SPJ 2020 Journalism Conference • Sept. 12-13, 2020



Newsroom consolidation sparks mixed feelings

By Billy O'Keefe

By Gregan Wingert
Mark Peterson knows firsthand the fragility of a job in mass media.

Geoff Liesik of the Uintah Basin Standard offered his opinion of newsroom consolidation during the SPJ expo on Sunday. (NIKKI VILLORIA / The Working Press)

Geoff Liesik of the Uintah Basin Standard offered his opinion of newsroom consolidation during the SPJ expo on Sunday. (NIKKI VILLORIA / The Working Press)

“The economy affects what we do, that’s the reality,” he said.
Peterson is a morning anchor on KXLY-TV in Spokane, Wash., and president of the Inland Northwest Pro Chapter of the Society of Professional Journalists.
“Two Aprils ago we lost 17 people in our newsroom and promotions department,” he said. “We had to cancel shows and coverage. It was devastating.”
Peterson said SPJ chapters have faced declining membership because journalists who lose jobs often leave town or the industry itself.
“We lost our backbone,” Peterson said during a meeting of chapter leaders on Sunday.
But consolidation does not always lead to layoffs.
The Orlando Sentinel and the Sun-Sentinel in Fort Lauderdale, Fla., both owned by the Tribune Co., have merged design desks, said Nicole Willis, an editorial assistant at the Orlando Sentinel.
“This was a good thing. Even though we’re in totally different cities,” she said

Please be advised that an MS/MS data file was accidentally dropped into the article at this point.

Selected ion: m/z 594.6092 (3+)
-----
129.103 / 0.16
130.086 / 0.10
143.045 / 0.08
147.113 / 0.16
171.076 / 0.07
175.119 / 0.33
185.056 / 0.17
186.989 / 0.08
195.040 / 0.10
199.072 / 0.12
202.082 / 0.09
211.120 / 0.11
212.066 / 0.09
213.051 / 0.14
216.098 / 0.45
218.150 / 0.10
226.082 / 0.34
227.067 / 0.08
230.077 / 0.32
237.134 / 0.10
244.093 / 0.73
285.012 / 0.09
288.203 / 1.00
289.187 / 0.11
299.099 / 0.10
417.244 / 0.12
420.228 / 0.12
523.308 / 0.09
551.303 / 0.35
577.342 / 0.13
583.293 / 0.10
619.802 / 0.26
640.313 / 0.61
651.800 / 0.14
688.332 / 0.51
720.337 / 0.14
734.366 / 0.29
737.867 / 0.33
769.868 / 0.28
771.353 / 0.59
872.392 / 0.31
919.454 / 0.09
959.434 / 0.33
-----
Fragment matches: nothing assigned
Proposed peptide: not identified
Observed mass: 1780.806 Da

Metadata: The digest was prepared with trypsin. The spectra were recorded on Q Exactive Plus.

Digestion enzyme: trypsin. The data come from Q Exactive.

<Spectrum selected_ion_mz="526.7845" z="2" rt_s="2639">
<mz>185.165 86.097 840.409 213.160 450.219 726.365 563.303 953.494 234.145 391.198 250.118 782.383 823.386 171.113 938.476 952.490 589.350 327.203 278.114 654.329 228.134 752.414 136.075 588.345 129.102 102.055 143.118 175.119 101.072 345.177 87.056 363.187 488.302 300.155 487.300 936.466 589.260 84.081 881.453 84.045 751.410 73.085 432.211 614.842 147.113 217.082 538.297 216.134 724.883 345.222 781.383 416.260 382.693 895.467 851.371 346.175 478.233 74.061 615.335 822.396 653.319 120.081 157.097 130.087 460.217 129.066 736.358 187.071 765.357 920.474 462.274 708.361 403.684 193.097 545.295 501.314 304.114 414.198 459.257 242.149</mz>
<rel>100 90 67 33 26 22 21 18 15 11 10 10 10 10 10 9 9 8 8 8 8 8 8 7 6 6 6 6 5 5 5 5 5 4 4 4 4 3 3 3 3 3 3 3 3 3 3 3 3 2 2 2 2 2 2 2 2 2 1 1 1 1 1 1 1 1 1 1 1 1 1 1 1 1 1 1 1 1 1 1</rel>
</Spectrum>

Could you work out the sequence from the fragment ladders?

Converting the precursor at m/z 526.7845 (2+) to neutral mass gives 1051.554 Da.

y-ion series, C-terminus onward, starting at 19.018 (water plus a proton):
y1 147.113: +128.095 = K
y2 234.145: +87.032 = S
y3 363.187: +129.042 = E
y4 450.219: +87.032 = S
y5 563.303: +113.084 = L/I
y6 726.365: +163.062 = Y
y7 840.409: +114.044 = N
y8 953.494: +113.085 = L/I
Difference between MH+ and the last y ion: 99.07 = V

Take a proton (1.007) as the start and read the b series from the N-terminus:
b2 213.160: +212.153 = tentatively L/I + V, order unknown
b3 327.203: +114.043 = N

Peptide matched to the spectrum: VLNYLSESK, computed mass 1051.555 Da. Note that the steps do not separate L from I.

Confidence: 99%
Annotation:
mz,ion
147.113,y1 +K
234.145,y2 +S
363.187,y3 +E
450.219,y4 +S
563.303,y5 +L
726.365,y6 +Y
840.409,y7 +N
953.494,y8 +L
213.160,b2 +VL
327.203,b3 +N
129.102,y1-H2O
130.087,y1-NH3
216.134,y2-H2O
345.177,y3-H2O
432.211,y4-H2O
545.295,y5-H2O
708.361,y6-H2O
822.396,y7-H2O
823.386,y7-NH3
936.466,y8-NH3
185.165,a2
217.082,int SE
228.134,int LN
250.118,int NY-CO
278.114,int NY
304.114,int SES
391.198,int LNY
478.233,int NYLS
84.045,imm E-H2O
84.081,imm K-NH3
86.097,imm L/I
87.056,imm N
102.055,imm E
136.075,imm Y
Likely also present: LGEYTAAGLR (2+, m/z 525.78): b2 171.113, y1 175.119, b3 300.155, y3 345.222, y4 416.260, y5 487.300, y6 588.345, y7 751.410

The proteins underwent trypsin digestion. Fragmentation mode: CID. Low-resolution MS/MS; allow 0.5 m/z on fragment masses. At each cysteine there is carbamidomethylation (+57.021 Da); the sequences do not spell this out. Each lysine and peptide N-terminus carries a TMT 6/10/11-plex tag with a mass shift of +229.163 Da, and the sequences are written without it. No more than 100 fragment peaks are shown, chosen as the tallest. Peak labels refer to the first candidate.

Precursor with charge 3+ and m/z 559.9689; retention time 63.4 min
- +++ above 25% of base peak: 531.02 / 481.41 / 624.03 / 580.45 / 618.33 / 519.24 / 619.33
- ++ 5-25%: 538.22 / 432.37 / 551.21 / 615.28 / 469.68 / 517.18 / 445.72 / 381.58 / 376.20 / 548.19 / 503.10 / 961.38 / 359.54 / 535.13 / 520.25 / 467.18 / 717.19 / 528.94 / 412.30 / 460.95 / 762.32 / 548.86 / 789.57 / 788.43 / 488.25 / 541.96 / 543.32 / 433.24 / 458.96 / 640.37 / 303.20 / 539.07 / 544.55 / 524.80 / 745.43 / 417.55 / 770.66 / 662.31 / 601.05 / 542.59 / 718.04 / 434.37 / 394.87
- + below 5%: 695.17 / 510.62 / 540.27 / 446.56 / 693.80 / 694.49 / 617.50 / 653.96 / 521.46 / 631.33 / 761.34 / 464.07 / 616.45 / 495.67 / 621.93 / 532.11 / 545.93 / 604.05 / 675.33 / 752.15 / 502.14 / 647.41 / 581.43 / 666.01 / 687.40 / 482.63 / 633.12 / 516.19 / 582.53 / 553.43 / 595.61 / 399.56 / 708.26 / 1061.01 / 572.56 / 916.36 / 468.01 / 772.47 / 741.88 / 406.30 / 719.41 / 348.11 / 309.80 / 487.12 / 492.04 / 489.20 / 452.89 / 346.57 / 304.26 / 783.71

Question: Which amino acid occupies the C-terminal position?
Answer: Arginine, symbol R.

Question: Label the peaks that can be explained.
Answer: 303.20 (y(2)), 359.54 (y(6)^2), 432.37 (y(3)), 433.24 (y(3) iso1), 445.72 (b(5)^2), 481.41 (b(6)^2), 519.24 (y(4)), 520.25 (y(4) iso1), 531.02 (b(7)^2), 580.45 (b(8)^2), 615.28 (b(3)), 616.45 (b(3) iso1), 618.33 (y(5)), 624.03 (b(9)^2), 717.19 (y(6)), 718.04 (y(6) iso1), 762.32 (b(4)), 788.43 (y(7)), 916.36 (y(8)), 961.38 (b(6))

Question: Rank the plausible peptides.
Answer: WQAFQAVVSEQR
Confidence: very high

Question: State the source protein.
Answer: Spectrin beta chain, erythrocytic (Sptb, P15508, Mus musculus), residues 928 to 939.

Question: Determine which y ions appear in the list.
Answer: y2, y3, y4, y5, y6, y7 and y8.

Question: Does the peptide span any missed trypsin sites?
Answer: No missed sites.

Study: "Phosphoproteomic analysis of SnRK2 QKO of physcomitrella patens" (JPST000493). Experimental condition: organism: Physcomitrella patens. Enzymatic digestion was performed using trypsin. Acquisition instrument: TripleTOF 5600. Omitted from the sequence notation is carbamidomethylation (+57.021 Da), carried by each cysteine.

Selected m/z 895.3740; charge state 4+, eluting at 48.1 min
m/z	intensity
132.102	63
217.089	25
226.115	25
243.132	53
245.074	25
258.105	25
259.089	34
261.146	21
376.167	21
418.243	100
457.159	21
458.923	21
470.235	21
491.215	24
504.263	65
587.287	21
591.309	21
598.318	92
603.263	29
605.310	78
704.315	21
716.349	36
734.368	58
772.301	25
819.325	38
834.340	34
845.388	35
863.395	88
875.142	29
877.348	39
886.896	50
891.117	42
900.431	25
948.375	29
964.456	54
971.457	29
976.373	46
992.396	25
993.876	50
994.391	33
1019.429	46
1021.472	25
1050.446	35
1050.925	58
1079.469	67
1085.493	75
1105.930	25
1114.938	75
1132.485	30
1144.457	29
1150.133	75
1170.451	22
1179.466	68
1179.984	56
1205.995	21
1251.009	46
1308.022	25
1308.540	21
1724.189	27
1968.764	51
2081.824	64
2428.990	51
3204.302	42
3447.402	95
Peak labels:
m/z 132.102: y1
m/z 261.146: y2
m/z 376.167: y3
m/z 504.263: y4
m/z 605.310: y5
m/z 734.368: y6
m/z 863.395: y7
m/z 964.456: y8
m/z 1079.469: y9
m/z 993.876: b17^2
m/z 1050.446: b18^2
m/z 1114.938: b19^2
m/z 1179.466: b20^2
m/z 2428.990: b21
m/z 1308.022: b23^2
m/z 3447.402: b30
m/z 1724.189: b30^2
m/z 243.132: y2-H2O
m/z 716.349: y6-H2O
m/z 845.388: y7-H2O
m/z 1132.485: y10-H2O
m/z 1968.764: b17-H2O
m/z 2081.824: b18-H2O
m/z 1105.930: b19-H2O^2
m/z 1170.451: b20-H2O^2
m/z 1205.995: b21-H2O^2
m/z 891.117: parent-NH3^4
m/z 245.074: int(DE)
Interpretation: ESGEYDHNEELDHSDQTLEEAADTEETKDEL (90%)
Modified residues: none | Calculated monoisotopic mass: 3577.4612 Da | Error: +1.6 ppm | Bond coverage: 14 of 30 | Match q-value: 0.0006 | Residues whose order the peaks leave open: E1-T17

During that consolidation, the papers shared resources without cutting staff. But other operations have not been so fortunate when merging departments.
“The problem is that we’ve heard it before as ‘convergence,’ but it hasn’t worked,” said Geoff Liesik, an editor at the Uintah Basin Standard in Roosevelt, Utah.
He left the Deseret News in Salt Lake City in 2009, just before a company-wide round of consolidation.
In January, Deseret Media Companies, which owns the newspaper, KSL News Radio and KSL Television, began to consider a strategy for consolidation, Liesik said.
Shortly after those plans were proposed, the Deseret News laid off 43 percent of its staff; more than 80 employees from features, the copy desk and graphics department, Liesik said.
“They gutted the features desk. It was pretty horrendous,” he said
According to Liesik, the plan is for Deseret Media Companies to bring all three media platforms together.
“Everyone is going to have to learn everything,” he said.
Jay Evensen, an editorial writer and columnist who has worked for Deseret News for 24 years, said the layoffs occurred in late August because of budget shortfalls, despite a growing online readership and a steady print circulation.
“We were losing classified ads,” Evensen said. “That used to be easy money for newspapers.”
The consolidation process is still underway as the newspaper moves into the same building as Deseret Media Companies’ broadcast entities.
With a shortage of journalists, the quality of news reporting has also been affected.
The different platforms have different deadlines, Liesik said.
“But the web makes one deadline for everything,” he added.
Peterson of Spokane said the staff at KXLY-TV has adapted to the cutbacks.
“We learned that there are things we could do and new ways of doing things,” Peterson said.
Tom Haraldsen, an editor for the Valley Journals and president of the Utah Headliners Chapter of SPJ, is optimistic about the future of journalism.
“People still need to write,” Haraldsen said. “There still need to be reporters. There still need to be journalists.”
But journalists continue to watch as media companies consolidate their jobs.
“It’s a big risk and you’re doing it at the expense of people’s livelihoods,” Liesik said.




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